Injuries, however, always threatened to derail his career. Long-term injuries often resulted in him sitting out of important moments, and it was definitely a shame to see him not more involved in the successful 2018/2019 season. No one can really claim that his presence was sorely missed during that campaign, but Klopp would surely love to have the creative spark as an option.

It is fair to say that this mercurial talent still had a really good career at Anfield (and still can go on to greater heights this season), but he might well be mentioned in the same breath as the likes of Mane, Salah and Firmino – had he enjoyed better luck with injuries.

LM: Yossi Benayoun

The slight Israeli midfielder earns a spot in this list, occupying the left side of the midfield. Benayoun’s best spell in England was arguably in Liverpool, pulling the strings on many occasions and went on to deliver numerous memorable performances.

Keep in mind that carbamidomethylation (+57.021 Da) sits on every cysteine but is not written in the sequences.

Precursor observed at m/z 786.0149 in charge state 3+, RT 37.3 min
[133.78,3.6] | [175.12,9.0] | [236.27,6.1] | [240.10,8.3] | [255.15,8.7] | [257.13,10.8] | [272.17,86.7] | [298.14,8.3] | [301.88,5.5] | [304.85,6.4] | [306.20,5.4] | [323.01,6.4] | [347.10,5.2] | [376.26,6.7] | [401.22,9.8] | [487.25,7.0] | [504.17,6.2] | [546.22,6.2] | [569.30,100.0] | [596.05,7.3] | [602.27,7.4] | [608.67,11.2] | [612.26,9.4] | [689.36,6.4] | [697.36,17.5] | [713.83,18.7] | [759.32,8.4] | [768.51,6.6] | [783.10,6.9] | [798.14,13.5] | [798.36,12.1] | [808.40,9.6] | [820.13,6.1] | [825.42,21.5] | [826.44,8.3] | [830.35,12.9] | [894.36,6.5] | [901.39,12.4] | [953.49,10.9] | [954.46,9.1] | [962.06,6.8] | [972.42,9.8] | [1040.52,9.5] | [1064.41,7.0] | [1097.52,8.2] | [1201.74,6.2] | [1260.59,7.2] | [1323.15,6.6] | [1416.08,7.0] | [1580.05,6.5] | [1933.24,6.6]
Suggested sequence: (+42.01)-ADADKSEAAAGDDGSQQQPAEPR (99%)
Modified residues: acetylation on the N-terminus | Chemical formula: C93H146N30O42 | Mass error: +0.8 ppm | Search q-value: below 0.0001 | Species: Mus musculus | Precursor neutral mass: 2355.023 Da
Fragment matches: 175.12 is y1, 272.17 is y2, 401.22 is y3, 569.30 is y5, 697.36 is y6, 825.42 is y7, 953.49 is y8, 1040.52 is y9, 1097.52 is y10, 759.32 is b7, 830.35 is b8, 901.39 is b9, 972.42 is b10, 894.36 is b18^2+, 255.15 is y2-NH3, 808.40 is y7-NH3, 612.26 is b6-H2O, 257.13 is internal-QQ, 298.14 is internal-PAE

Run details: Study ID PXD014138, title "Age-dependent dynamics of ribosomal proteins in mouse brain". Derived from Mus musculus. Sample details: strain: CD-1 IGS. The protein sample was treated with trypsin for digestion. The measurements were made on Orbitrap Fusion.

The number 15 was the first of only three players to score Premier League, FA Cup and Champions League hat-tricks, with the likes of Sergio Aguero and Harry Kane in that list too. Not bad company, if you ask us.

Benayoun was small in stature, but that did not deny him from making a mark in games. His superb technical ability and remarkable football brain often meant that he towered heads and shoulders over his counterparts in duels.

The technical aspects of his game were very sound – passing, playmaking and vision were all brilliant, with his elegant dribbling skills making him stand out.

He was chipping in with important goals too, and his performance during the famous 4-4 draw against Arsenal will always be overshadowed by Andrei Arshavin. The Russian might have netted four that night, but astute observers of the game might note that it was the Israeli who deserved the man of the match award – scoring two goals in the process.